Accountant/Tax Attorney Dialogue on Internal Revenue Code Deference to the NAIC: Part IV: Insurance Tax Accounting Issues
Note from the Editors: Welcome to the fourth and final part of a significant journey. At the outset, it was anticipated to be our most ambitious dialogue yet. Our goal was to explore the important and evolving topic of the extent to which the tax law defers to the NAIC in taxing life insurance companies.
Originally anticipated to be a three-part series, it was expanded to four parts due to the breadth of the topics to be covered under “Part III: Insurance Classification Tax Issues” and “Part IV: Insurance Tax Accounting Issues.” “Part I: Tax Reserves” appeared in our June 2015 issue and “Part II: Policyholder Tax Issues” appeared in our October 2015 Issue and “Part III: Insurance Classification Tax Issues” appeared in our March 2016 issue.
Peter Winslow [MODERATOR]: This is the fourth, and final, installment of our extended dialogue on the issue of federal tax law’s deference to insurance regulatory rules. We have covered in some depth the deference issues as they relate to tax reserves, policyholder tax issues, and insurance classification tax issues. Now we will consider this question: to what extent does NAIC annual statement accounting govern for tax purposes for items other than insurance reserves? In this last dialogue we plan to talk about accounting for income items (premiums, investment income and hedging), as well as other expenses not included in insurance reserves. As in the prior dialogues, I will start with John Adney and Susan Hotine to give us an historical perspective on these issues. John, could you begin this discussion by describing how the 1959 Act and its interpretation dealt with the tax accounting for premiums?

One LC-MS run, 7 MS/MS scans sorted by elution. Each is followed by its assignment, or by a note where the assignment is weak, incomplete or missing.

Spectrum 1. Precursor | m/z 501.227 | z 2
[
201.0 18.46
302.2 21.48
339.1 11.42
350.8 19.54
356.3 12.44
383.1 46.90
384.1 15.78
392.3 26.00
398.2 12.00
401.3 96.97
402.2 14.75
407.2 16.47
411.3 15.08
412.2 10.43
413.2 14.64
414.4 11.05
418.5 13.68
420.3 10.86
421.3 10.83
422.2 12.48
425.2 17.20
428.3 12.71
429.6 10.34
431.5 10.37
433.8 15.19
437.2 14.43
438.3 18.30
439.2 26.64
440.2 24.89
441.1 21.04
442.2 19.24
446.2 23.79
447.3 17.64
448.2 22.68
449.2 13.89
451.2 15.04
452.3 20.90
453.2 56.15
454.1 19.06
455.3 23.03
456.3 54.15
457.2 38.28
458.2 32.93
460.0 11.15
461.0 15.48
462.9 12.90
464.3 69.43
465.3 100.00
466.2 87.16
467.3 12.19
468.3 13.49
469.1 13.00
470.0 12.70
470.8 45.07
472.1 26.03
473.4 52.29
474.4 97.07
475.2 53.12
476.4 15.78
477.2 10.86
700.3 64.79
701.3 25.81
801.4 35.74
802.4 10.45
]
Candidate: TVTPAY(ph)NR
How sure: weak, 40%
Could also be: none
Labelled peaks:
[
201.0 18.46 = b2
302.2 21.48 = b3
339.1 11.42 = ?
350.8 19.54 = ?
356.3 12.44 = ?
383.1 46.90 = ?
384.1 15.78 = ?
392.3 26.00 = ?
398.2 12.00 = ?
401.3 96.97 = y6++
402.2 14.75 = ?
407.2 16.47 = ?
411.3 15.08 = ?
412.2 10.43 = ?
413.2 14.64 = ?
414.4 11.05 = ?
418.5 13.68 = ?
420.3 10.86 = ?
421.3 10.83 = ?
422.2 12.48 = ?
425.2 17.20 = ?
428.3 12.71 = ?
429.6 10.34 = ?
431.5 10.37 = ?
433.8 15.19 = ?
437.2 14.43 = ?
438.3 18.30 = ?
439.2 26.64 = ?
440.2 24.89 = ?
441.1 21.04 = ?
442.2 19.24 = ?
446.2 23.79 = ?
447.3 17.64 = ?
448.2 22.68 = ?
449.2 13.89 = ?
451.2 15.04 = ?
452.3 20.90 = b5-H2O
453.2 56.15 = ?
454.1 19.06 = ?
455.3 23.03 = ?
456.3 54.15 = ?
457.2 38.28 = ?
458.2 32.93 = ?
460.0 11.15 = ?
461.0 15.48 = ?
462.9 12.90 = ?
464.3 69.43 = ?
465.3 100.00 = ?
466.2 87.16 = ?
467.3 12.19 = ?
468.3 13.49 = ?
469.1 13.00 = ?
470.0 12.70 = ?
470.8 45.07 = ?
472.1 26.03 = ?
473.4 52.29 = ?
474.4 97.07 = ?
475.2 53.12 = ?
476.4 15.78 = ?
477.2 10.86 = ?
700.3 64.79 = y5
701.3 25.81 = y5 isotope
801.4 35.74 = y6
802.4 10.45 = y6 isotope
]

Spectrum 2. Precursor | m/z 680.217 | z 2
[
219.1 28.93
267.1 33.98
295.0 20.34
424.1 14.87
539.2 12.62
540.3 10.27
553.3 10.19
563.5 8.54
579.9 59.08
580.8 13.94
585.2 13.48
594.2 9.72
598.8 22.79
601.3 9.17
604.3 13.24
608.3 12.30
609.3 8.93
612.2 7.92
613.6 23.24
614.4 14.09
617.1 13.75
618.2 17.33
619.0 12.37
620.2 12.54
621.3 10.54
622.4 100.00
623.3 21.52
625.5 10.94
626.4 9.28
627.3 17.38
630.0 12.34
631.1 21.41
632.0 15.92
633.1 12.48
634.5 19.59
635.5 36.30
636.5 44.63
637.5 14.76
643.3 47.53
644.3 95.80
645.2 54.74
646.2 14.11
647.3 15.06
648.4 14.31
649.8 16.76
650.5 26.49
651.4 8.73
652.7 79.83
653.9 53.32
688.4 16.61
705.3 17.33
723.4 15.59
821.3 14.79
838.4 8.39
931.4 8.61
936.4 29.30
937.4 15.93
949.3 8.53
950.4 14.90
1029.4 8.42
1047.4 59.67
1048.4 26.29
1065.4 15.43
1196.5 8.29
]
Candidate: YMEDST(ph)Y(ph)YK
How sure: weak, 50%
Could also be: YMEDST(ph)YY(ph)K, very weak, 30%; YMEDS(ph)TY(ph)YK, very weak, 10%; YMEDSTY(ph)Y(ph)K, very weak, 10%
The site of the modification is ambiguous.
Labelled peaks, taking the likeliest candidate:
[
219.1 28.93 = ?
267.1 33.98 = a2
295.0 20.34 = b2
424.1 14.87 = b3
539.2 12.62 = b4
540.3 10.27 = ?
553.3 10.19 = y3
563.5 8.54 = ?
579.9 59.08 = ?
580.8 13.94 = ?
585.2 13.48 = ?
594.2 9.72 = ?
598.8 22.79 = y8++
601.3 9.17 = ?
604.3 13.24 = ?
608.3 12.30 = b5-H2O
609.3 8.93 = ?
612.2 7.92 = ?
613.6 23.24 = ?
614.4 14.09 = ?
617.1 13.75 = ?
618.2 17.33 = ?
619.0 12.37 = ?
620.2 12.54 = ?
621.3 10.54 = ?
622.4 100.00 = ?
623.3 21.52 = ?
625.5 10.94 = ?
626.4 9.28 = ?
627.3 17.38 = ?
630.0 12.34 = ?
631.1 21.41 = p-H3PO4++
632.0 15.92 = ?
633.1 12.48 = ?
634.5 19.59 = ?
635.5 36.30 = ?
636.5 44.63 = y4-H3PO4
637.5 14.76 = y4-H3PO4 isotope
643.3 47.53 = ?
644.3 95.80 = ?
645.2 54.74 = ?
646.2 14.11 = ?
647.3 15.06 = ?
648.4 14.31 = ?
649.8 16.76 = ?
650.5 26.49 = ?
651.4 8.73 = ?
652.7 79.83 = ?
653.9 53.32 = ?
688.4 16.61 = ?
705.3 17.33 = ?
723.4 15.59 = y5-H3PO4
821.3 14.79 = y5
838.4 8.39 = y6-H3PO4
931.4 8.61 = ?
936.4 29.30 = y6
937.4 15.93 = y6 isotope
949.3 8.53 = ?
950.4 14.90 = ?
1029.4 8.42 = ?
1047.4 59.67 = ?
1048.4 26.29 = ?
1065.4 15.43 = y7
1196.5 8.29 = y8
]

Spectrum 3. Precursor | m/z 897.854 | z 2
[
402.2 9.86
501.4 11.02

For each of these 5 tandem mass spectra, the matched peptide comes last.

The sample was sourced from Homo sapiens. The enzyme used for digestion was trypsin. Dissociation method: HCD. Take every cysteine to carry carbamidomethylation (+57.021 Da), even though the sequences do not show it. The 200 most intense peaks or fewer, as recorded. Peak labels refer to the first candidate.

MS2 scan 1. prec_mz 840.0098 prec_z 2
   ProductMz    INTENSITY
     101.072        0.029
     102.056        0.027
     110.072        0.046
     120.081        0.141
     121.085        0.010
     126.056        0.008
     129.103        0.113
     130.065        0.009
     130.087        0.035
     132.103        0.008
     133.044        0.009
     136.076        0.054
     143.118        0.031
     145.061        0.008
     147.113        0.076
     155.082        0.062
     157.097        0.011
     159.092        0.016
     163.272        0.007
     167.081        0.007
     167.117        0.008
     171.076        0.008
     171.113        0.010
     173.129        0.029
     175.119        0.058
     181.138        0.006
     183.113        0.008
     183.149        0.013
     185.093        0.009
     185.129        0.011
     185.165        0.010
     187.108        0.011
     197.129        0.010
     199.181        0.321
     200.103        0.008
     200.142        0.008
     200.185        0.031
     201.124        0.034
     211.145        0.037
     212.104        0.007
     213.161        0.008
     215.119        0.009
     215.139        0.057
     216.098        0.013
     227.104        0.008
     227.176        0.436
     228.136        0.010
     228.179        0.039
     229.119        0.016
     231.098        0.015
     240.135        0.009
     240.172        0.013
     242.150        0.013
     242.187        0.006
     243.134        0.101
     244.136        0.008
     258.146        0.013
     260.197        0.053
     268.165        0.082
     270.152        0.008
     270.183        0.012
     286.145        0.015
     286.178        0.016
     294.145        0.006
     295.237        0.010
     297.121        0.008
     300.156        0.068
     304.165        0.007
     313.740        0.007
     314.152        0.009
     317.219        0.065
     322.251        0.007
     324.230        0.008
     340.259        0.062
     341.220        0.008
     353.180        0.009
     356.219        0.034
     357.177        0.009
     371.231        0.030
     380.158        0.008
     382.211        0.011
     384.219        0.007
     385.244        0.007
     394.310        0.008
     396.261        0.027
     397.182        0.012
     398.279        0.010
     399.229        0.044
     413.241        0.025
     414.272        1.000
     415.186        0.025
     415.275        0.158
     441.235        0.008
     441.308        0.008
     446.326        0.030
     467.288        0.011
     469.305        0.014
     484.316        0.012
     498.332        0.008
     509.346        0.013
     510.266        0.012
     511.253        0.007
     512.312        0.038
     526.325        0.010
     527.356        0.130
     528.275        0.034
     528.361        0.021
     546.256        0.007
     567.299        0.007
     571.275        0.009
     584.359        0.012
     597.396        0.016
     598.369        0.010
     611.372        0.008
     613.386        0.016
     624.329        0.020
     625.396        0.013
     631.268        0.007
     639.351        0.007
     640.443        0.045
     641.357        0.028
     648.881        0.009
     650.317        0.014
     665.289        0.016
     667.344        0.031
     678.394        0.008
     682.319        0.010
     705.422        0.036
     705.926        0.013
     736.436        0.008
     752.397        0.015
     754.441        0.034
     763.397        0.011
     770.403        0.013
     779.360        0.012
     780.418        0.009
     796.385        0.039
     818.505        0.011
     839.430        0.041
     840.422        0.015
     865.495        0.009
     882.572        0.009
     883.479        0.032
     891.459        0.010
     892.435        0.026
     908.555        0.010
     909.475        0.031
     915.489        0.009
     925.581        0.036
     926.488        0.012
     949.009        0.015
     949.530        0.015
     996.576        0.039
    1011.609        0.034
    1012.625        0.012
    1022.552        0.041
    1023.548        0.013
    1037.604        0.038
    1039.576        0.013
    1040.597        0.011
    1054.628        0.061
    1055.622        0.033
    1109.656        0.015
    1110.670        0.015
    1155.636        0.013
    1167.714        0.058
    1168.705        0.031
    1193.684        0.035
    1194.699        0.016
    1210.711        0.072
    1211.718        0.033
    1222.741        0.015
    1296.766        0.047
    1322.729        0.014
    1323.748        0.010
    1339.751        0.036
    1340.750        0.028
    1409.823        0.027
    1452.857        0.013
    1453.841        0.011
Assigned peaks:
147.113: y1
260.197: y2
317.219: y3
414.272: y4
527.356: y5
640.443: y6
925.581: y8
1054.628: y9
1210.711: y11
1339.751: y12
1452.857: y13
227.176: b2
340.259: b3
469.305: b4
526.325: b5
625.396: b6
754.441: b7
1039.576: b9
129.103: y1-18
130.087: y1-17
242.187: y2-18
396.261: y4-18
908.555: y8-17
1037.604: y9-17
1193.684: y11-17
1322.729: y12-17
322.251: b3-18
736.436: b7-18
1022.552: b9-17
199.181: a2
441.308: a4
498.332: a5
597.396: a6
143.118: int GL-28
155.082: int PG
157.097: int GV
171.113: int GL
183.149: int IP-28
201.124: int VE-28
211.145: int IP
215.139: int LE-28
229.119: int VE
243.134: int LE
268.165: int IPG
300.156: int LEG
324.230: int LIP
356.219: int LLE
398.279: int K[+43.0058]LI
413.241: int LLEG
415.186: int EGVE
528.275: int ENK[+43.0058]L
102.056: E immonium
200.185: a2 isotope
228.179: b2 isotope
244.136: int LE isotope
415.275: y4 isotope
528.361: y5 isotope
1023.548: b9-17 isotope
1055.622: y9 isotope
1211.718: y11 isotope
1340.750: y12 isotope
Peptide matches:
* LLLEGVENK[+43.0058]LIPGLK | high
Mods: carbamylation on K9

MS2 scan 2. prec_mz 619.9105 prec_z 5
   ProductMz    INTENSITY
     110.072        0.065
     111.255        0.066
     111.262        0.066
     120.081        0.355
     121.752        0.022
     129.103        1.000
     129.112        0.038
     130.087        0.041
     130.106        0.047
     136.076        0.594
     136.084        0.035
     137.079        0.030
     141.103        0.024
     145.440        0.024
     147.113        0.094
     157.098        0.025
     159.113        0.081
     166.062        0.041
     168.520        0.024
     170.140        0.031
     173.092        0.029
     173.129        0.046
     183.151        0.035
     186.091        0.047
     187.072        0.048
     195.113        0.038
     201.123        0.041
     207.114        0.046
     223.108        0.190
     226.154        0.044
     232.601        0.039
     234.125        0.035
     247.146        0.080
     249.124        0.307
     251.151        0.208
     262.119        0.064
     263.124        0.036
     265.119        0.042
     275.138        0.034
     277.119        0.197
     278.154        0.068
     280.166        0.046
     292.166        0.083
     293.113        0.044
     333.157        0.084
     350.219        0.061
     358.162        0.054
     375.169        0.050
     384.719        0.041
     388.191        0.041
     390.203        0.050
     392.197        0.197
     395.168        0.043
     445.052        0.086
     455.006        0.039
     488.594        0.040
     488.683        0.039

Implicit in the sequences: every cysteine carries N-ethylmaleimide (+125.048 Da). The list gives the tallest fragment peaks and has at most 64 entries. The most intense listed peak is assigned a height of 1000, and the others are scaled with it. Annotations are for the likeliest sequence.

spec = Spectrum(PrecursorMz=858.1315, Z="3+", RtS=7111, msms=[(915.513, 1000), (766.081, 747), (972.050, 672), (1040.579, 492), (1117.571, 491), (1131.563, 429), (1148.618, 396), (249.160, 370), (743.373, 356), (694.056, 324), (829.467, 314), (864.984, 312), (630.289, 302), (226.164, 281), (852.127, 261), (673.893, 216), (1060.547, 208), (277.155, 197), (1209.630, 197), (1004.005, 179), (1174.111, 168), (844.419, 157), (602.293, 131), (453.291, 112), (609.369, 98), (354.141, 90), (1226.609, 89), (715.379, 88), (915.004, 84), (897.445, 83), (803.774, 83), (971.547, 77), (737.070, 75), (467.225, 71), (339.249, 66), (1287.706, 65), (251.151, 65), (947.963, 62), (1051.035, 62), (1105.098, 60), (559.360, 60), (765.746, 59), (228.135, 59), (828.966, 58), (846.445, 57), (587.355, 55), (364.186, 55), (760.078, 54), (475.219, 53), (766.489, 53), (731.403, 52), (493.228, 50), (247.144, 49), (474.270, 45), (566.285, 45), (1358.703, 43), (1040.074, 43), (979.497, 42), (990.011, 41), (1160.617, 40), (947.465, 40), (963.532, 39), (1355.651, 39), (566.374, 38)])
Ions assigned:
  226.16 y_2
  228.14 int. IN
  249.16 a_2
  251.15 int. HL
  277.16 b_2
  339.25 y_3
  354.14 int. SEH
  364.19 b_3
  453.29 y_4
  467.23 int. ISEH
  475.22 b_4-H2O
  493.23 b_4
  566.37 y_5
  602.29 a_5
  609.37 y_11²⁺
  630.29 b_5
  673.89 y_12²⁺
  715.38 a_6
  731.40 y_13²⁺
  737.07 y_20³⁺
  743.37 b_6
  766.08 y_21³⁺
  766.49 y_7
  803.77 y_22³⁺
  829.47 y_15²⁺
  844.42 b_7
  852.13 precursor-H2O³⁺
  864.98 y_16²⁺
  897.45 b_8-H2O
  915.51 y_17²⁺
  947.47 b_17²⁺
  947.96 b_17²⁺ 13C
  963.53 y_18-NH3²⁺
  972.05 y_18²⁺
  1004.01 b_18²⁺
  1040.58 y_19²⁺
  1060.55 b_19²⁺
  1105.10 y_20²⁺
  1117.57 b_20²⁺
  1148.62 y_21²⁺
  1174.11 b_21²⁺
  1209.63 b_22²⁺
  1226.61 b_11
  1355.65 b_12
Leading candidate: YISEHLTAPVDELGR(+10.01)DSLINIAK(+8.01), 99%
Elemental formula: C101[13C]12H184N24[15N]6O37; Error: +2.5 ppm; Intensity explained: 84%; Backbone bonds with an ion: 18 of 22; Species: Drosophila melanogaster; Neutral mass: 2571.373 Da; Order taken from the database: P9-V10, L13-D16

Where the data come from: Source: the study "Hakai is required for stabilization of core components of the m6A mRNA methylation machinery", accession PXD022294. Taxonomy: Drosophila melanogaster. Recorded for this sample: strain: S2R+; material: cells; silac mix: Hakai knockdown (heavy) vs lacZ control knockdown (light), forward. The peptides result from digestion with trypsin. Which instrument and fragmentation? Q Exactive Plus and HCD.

Taxing Times, Vol. 12, Issue 2 (June 2016)